There is a school of thought that if Twitter can prove its ads generate sales leads for clients, the company may be able to raise advertising rates. In effect, clients may be willing to pay up for performance. This could attract first-time users of the service or help maintain the company's current client base.

Red Herring

The downside is that advertisers may receive exposure from ads, yet may not be required to pay because the ad did not lead to a click or a download. Twitter's attempt to attract small businesses is a worthy endeavor. It would make sense to use the new ad model as more of a trial balloon to measure its effectiveness prior to rolling it out en masse. A trial balloon would seem prudent before alienating Twitter's current customer base or jeopardizing its current revenue stream. Last but not least, "If it ain't broke why fix it?" Pursuant to Q2 earnings, Twitter delayed D-Day for another quarter by growing revenue 124% annually and 25% sequentially. Below are the company's historical earnings:

Not only did Q2 revenue more than double year-over-year, MAUs grew 24%. Twitter also reached high water marks on many of its metrics, despite the fact that its metrics were deteriorating heading into earnings.

  • Timeline views of 173 billion were up 15% annually and 10% sequentially. They also exceeded the company's peak of 159 billion in Q3 2013.
  • User engagement, measured by timeline views per MAU, was the highest it had been since its peak of 692 in Q2 2013.
  • Ad revenue per 1,000 timeline views was $1.60 and exceeded its previous peak of $1.49 set in Q4 2013.

The market naturally assumed the World Cup impact was driving results. However, CEO Dick Costolo was adamant that the World Cup only amplified user engagement; growth in MAUs and ad rates were the result of product changes implemented by management. Analysts like Goldman Sachs (NYSE:GS) and Merrill Lynch bought that argument and upgraded the stock to 27x revenue. And therein lies the red herring. If the company's operating metrics are at peak levels and revenue doubling year-over-year then why change it? By totally revamping its ad model now, management is implying that its previous operating metrics and growth in advertising revenue were unsustainable. It also [i] gives management cover if Q3 operating metrics and ad revenue fall shy of expectations and [ii] renders analysts unable to ascertain whether Q2 results were sustainable or a one-time blip.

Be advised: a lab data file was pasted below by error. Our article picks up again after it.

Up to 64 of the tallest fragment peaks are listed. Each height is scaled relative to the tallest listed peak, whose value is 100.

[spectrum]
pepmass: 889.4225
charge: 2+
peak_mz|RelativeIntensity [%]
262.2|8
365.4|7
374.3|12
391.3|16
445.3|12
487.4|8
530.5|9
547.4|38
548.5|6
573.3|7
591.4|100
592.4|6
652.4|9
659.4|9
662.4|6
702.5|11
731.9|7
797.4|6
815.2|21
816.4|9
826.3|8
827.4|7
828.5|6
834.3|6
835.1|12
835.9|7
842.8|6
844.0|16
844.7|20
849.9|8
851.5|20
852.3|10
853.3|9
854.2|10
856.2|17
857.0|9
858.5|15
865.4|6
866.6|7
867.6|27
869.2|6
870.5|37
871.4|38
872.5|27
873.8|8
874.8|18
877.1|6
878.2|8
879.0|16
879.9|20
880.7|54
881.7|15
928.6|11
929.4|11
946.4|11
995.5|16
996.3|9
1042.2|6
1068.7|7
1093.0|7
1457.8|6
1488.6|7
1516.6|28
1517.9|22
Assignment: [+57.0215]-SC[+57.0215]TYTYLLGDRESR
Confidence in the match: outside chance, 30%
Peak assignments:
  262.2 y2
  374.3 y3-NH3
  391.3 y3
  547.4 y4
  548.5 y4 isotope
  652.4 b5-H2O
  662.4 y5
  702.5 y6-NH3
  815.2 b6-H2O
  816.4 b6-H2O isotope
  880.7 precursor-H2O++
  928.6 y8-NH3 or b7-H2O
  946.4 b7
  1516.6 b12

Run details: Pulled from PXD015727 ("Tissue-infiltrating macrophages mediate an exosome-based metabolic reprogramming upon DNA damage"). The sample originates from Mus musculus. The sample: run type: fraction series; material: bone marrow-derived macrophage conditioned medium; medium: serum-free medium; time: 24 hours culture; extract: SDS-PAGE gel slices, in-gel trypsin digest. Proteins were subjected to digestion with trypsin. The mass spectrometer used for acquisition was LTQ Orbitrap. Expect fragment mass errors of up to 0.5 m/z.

Conclusion

Revamping its ad revenue model is a big risk for Twitter, particularly after its wildly successful Q2 financial results. Whether the new ad model causes revenue to decline or makes Twitter revenue and growth expectations more opaque, it is a big risk. I do not think the company will be able repeat its Q2 performance in Q3 and therefore, rate the stock a sell.

Disclosure: The author is short TWTR.

The author wrote this article themselves, and it expresses their own opinions. The author is not receiving compensation for it (other than from Seeking Alpha). The author has no business relationship with any company whose stock is mentioned in this article.